My next move was to get the train up to Glasgow. I parted ways with my travel companions to make my way up to Scotland’s second city. A childhood friend lived and worked there, so I was getting free lodgings, meaning that I couldn’t really bring any extra folks along for the ride. They had other plans in the south of England anyway, so this wasn’t a major issue. We swapped Facebook details at the hostel, said our farewells and went our separate ways. I caught a discount bus and made it up to the city within a few hours.
Glasgow reminds me a lot of my first impressions of Liverpool: the city seems to be a mixture of stunning architecture (the university building is amazing) and gritty realism. It is the perfect place for people who don’t like perfect places. Like Liverpool, the city has received a lot of bad press over the last century, but much of it has been unfair. I had heard a few stories about Glasgow’s reputation, but many of the things which are propagated are true of every other city in the world. In fact, the areas of Glasgow which I visited were full of multicultural community spirit.
City of the Dead
On my first full day in the city my friend had to pull an early shift at their work, but they suggested to me that I got up early and went for a walk around the Necropolis. This area of the city (whose name literally translates as City of the Dead) is a classic Victorian style of cemetery which is “home” to some of Glasgow’s most famous deceased inhabitants. Many of the monuments were designed or carved by famous Scottish artists, so as well as being a beautiful and peaceful early morning stroll, it was a chance to some wonderful pieces of artistic merit.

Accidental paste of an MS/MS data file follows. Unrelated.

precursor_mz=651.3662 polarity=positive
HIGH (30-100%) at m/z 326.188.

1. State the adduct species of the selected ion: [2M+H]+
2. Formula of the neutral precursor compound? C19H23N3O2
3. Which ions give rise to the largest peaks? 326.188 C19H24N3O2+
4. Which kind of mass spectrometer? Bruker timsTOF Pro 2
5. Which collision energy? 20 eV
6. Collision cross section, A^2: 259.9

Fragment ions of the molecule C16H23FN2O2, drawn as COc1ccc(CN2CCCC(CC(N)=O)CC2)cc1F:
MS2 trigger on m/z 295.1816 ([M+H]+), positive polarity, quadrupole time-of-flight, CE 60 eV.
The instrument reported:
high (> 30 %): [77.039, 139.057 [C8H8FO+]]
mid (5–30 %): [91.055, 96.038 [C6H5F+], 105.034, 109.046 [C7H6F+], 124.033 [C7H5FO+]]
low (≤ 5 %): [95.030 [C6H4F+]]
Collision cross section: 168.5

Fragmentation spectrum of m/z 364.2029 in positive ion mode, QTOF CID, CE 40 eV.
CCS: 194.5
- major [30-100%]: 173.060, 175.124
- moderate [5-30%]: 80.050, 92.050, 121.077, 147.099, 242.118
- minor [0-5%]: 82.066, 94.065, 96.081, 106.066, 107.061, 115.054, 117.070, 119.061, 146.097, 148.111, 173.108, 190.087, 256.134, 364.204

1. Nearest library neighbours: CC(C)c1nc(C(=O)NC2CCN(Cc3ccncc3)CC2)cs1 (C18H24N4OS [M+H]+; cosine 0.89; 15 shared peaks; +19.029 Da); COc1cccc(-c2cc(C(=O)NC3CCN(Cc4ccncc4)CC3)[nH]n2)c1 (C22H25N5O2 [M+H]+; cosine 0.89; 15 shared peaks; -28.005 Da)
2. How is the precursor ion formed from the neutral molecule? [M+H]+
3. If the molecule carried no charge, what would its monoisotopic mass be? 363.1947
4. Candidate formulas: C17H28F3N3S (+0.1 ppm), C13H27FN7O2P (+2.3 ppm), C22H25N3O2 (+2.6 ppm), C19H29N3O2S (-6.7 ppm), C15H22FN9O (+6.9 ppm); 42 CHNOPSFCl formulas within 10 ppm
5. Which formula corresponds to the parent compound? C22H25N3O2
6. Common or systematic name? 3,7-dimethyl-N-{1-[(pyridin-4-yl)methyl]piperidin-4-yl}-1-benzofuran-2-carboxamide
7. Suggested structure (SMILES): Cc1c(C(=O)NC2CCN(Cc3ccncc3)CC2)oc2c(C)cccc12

If you are going to head there, I would recommend visiting at sun-up or sun-down, on a clear crisp day, as this was just amazing.
The Bonnie, Bonnie Banks of Loch Lomond
There is no point in visiting Scotland if you do not intend to spend time in the outdoors. I have long been told that Scotland has some of the most beautiful countryside in the whole world, and what I saw over the past few days proved that it was definitely a contender. However, I hope to see many more contenders over the coming few months.
My friend drove us up to Loch Lomond and the Trossachs for a beautiful country walk. The scenery is just phenomenal. We even dipped our toes in the Loch for a few minutes, although I was very glad to be able to dry off in the nice warm car.
My friend is a local history buff and was able to fill me in on a lot of the local history and folk stories of the area. As an Irishman, I have always appreciated the power of folk tales and love unpicking the fact from the fiction. Thankfully the glens and lochs of Scotland have no end of fascinating stories to tell.
As my trip seemed to be centred on nature, history and the outdoors, it seemed that going to the Kelvingrove Museum was a perfect end to my Glasgow trip. From the outside the building looks amazing, although rumour has it (definitely just a rumour!!) that the building was accidentally constructed backwards and the architect ended up throwing himself from the tower in despair.
Inside there are a few examples of Scottish art, wildlife and items of cultural significance. Whilst it is nowhere near the best museum in the world, it is well worth a quick visit if you have time, especially considering that this museum is free to visitors. The highlight of the day was seeing a rare taxidermised example of a wild haggis…